remain classified. Many of the documents already declassified were 
heavily excised, and, as in the Honduran case, the intelligence and 
defense agencies were less forthcoming than the State Department.
  Mr. President, I would hope that my colleagues can join me in voting 
for the Human Rights Information Act. This will send a very powerful 
signal of support for efforts to strengthen democracy and the rule of 
law throughout the hemisphere. It will also greatly assist Latin 
Americans who are currently bravely working to shed light upon a dark 
period of their recent pasts so that they can prevent such heinous 
abuses from occurring in the future.
  Mr. President, I ask unanimous consent that the text of the bill be 
printed in the Record.
  There being no objection, the bill was ordered to be printed in the 
Record, as follows:

                                S. 1220

       Be it enacted by the Senate and House of Representatives of 
     the United States of America in Congress assembled,


       This Act may be cited as the "Human Rights Information 

     SEC. 2. FINDINGS.

       Congress finds the following:
       (1) Agencies of the Government of the United States have 
     information on human rights violations in Guatemala and 
       (2) Members of both Houses of Congress have repeatedly 
     asked the Administration for information on Guatemalan and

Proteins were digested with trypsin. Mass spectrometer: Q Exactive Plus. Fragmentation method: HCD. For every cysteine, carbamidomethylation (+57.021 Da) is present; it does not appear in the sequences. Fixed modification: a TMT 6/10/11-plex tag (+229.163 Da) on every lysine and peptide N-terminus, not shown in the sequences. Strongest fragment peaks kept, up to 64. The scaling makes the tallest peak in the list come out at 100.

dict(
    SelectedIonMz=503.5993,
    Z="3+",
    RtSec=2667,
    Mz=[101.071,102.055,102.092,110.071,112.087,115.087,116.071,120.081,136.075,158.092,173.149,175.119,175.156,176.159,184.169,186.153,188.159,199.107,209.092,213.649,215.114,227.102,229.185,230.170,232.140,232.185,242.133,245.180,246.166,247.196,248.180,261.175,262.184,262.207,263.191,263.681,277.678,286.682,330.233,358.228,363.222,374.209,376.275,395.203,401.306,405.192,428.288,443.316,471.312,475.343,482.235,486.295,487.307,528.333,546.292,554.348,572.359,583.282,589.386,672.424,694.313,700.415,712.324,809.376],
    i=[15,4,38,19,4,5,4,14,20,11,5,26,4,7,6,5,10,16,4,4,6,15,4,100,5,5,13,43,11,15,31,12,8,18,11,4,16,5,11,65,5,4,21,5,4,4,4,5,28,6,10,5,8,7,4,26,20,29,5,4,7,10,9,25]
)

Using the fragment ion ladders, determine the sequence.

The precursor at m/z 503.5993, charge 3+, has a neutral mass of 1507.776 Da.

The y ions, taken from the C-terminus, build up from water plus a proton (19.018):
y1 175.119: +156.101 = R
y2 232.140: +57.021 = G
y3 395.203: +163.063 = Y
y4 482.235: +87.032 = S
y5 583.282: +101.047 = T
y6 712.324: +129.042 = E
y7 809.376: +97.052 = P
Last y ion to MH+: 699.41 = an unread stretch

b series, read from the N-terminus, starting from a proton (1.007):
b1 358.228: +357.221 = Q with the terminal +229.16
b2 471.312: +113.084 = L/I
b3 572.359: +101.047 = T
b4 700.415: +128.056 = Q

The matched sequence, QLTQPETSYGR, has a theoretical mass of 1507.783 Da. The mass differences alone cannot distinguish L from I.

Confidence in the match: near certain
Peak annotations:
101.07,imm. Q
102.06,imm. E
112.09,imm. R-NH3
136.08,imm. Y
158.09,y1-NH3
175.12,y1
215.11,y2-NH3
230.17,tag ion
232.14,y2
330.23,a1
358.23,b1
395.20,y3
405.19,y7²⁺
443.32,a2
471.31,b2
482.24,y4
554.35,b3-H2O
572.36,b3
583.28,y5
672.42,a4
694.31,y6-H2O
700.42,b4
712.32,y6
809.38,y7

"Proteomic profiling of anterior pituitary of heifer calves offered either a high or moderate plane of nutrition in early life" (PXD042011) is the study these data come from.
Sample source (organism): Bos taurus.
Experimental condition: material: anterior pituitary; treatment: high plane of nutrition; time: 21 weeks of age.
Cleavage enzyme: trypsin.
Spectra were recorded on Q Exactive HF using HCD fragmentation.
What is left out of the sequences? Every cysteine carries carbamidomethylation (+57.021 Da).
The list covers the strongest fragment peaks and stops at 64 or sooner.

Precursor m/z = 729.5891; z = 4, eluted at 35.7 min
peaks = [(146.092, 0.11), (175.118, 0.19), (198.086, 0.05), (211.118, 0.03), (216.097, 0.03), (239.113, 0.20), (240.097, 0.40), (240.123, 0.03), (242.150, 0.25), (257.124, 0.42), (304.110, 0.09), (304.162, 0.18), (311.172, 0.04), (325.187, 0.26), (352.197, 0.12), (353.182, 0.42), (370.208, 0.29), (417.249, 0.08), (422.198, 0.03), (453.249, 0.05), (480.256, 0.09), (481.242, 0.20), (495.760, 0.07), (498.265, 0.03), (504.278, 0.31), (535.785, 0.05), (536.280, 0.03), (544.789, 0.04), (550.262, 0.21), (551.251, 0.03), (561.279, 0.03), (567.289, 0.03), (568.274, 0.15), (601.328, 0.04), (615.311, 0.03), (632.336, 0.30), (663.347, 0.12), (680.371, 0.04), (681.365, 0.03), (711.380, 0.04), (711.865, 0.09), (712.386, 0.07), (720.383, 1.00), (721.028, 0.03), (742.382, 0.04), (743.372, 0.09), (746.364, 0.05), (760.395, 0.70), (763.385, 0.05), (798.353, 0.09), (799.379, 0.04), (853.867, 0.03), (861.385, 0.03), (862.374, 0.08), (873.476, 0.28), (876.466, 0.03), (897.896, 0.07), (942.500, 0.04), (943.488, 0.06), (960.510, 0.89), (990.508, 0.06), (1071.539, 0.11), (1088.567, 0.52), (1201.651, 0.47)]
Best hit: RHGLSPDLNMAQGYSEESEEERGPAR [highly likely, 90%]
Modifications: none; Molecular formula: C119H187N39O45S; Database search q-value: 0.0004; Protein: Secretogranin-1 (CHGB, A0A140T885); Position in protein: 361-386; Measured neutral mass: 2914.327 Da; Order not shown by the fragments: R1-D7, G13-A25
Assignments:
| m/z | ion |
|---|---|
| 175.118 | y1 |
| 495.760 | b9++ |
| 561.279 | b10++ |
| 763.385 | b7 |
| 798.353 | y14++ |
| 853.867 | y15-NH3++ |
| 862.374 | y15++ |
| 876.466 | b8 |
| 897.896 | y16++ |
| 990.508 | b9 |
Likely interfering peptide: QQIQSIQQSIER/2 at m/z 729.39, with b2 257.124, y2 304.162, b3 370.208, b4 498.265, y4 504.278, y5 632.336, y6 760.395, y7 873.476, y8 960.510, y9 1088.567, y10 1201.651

Honduran human rights cases.
       (3) The Guatemalan peace accords, which the Government of 
     the United States firmly supports, has as an important and 
     vital component the establishment of the Commission for the 
     Historical Clarification of Human Rights Violations and Acts 
     of Violence which have Caused Suffering to the Guatemalan 
     People (referred to in this Act as the "Clarification 
     Commission"). The Clarification Commission will investigate 
     cases of human rights violations and abuses by both parties 
     to the civil conflict in Guatemala and will need all 
     available information to fulfill its mandate.
       (4) The National Commissioner for the Protection of Human 
     Rights in the Republic of Honduras has been requesting United 
     States Government documentation on human rights violations in